Mickey Mantle pulled the curtain down on one of baseball’s greatest careers with a one-line statement, the simplicity of which typified the country boy who became one of the sport world’s most glamorous stars. When he simply and succinctly said, “I’m not going to play any more baseball” to a hurriedly called press conference, Mickey did more than announce his retirement. He drew to a close another chapter in the storied Yankee history. From Babe Ruth in 1921, the Yankees had a succession of superstars, success, and spectacular accomplishments unrivaled by any team in any sport.
Rumors had been flying even before last season, but no one could predict the unpredictable Mantle’s ultimate decision. He arrived in Ft. Lauderdale the night of February 28 and talked at length with Manager Ralph Houk by telephone. He had Saturday morning breakfast with team president Mike Burke, and then came the press conference, the announcement, and the end of the Age of the Slugger in Yankee Stadium.
“I was really going to try to play, but didn’t think I could,” Mantle said. “I have had three or four bad years in a row and, as a result, received the greatest disappointment of my career by falling under .300 as a lifetime average I was actually dreading playing another season. I can’t play any more and I know it. I can’t hit. I can’t go from first to third when I want to. I can’t steal second when I want to, and I can’t score from second on a hit any more. It really breaks me up to feel I can’t do these things and I figure it is best for the team that I stop now.”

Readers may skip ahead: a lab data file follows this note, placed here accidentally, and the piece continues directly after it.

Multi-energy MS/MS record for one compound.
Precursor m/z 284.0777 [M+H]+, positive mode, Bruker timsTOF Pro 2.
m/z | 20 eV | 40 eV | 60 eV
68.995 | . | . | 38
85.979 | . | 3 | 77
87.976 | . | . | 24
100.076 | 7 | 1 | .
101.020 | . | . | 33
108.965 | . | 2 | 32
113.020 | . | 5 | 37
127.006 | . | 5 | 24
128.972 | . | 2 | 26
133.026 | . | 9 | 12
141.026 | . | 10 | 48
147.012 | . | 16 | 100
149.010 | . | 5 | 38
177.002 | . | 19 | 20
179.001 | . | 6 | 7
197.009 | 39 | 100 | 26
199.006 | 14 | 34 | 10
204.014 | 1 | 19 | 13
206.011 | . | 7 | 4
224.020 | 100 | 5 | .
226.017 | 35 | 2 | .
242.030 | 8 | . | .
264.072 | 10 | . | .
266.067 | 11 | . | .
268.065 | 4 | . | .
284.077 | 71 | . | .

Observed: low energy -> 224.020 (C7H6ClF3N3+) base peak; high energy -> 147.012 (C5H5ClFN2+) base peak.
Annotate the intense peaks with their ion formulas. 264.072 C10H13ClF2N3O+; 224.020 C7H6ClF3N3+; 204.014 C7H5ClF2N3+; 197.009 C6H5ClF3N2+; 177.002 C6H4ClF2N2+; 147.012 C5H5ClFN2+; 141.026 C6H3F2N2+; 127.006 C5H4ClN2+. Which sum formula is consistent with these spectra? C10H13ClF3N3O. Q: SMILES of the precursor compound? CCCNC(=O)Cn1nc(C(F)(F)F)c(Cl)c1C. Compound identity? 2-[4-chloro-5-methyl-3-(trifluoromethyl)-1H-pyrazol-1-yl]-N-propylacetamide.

Mantle finished his career third on the all-time home run list with 536 homers. He batted .299 for his career with 1525 RBI.